Quito, Oct (SF) .- An Ecuadorian initiative converts plastic waste into “plastic wood”, to give plastics a second life and thus prevent them from ending up in landfills.

Since 2013, a company in the South American country works with high and low density plastics, the former being the ones that most help create this wood substitute.

“We have done better with those of high density, precisely because they have a better capacity for thermoforming processes (heat submission so that they merge),” said María Eugenia Moreno, project manager at Ecuambiente.

He explains that high density ones – known as HDPE (High Density Polyethylene) or HDPE (High Density Polyethylene) – are hard plastics such as detergent or shampoo containers. Meanwhile, the low density ones – LDPE (for ‘Low Density Polyethylene’) or PEBD (‘low density polyethylene’) – are like plastic water bottles.

Other initiatives make the “plastic wood” with a mixture of plastic waste and the same wood, mainly to take advantage, also, the sawdust with which they generate quite used product in architecture. However, Ecuambiente works exclusively with plastic. In addition, they take advantage of the waste that comes from industries.

“Depending on the origin of that waste, you have to have a cleaning, a wash with biodegradable detergents,” says Moreno. Then, the material goes to a crusher, which leaves it in small pieces. Finally, it goes to the thermoforming machine, where it is subjected to heat and all that crushed plastic is fused.

In Ecuambiente, they make boards between one and five centimeters thick. The thickness depends on its duration inside the thermoforming machine, which varies from 30 minutes to an hour.

Once the fused amalgam comes out of the thermoformer, the rustic sheet is left or, like wood, it can be subjected to a sanding process, it is also lacquered and a more refined material remains.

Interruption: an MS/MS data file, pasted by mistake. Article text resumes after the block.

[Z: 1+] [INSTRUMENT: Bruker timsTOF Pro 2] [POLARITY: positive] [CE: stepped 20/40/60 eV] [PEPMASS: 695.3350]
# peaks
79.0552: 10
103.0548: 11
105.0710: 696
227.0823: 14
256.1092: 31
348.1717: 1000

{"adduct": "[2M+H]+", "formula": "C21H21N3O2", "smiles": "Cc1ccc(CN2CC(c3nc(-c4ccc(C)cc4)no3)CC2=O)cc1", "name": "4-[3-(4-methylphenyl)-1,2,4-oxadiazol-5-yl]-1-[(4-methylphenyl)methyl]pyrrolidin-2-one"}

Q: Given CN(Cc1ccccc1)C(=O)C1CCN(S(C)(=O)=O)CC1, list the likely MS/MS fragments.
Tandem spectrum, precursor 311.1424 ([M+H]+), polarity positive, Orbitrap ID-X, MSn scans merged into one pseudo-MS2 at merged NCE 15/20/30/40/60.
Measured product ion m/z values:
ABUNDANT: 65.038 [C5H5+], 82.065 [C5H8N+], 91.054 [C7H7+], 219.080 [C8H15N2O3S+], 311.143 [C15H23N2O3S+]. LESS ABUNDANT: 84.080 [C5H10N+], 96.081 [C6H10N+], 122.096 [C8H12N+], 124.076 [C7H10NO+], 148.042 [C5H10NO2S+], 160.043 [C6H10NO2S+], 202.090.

“With this mixture of different plastics and colors, each board becomes practically a unique piece; when you see them finished it seems as if they were granite,” says the interviewee.

This work is carried out by Ecuambiente in a waste management center, or its formal name Integral Center for Ecological Engineering, in the province of Orellana, in eastern Ecuador, in the Amazon region.

They do not have a sustained production, because they work with the material they receive from the industries in the area and the amount of waste varies; Therefore, it is based on the available raw material.

Moreno indicates that before starting with this initiative, the plastic material, mainly agrochemical containers, was incinerated, producing more pollution in the place. Now, in addition to ending that, this process of turning it into “wood” prevents waste from going to landfills and gives a “second life to plastic.”

For now, what they produce is intended primarily for those industries with which they work. “They give us the plastic and we give them a new product,” says Moreno. These companies have used “plastic wood” for interior and exterior furniture, floors, walls, among others.

Moreno details that in 2015 they processed 65 tons of plastic waste. When calculating this processed material, they discovered that this amount is equivalent to “leaving 975 trees in the forest”.

“That means about 931,000 kilograms of carbon dioxide (CO2) that trees absorb throughout their lives,” he says.

Another advantage of this process is that the resulting plastic material does not need maintenance, it is not exposed to attacks by insects, fungi or bacteria. In addition, it resists moisture, contact with the ground and the action of climatic factors. Also, it serves as an acoustic insulator and does not transmit electrical charges.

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